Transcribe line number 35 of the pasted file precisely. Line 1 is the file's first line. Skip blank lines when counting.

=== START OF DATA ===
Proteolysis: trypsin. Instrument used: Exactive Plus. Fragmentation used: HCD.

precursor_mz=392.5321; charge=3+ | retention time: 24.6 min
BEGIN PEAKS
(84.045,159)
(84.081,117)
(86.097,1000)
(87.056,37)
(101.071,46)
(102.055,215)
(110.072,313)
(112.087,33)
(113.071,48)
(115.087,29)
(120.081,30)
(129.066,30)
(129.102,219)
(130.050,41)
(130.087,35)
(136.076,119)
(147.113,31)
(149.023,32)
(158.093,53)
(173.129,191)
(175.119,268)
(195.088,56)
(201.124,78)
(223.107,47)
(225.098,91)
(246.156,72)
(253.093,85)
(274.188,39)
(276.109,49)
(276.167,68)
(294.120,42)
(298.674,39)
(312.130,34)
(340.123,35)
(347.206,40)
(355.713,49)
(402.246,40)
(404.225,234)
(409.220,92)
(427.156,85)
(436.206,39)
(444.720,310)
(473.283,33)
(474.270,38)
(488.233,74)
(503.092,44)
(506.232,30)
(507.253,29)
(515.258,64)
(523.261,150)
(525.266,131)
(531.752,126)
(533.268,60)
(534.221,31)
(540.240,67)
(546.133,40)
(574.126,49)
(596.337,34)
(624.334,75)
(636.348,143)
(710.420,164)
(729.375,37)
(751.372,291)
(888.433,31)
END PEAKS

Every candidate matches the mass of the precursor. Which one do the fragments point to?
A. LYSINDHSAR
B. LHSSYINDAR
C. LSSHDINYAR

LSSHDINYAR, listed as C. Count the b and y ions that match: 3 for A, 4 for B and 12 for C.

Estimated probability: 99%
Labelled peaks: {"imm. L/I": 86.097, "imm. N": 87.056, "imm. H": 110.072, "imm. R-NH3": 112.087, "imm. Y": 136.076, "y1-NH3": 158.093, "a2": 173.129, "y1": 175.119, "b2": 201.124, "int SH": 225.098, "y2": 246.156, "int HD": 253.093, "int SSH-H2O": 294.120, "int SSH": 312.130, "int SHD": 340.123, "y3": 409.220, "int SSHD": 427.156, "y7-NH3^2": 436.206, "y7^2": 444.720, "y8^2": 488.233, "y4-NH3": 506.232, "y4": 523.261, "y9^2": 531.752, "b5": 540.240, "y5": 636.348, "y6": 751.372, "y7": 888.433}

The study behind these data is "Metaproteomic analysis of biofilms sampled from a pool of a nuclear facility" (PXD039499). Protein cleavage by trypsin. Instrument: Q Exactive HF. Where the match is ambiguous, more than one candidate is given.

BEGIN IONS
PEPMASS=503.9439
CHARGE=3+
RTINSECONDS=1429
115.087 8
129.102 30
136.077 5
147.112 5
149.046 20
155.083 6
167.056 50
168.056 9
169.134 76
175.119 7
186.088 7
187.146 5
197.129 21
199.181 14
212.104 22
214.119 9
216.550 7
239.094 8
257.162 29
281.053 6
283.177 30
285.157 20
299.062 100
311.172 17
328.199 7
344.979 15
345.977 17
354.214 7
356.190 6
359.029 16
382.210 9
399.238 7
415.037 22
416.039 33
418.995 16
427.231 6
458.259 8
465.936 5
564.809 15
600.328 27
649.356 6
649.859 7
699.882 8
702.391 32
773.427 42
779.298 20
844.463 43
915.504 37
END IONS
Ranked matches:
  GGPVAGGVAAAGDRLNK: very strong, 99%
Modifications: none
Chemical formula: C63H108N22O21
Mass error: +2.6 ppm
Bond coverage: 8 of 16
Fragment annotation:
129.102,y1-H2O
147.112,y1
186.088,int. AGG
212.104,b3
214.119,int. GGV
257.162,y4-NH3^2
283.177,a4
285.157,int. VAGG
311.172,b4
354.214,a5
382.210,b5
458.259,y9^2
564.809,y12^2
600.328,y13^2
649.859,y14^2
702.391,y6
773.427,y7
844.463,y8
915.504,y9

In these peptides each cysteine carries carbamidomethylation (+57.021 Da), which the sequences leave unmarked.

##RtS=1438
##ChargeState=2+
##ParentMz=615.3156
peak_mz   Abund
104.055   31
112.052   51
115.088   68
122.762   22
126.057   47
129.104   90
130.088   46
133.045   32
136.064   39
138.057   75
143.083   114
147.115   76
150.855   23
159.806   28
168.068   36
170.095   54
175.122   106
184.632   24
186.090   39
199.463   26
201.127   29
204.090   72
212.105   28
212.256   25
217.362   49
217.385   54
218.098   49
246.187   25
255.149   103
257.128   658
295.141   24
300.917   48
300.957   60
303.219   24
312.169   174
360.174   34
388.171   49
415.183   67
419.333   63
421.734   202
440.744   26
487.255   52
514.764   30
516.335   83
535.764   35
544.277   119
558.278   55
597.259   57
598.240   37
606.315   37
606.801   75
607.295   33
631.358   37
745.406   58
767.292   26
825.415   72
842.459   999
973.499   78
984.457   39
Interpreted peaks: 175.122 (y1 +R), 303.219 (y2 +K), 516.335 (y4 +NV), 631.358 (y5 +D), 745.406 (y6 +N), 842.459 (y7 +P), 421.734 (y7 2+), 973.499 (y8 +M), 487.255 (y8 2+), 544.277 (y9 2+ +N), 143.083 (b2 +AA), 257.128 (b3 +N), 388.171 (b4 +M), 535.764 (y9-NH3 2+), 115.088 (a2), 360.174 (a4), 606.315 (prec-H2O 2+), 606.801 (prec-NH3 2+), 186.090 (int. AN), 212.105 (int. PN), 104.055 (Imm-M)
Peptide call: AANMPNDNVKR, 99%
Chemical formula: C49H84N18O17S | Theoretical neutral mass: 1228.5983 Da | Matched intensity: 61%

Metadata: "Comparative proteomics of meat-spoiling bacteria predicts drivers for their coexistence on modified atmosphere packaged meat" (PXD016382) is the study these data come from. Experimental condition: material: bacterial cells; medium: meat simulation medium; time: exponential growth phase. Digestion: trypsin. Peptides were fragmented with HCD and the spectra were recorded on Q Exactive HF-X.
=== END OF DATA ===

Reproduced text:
(298.674,39)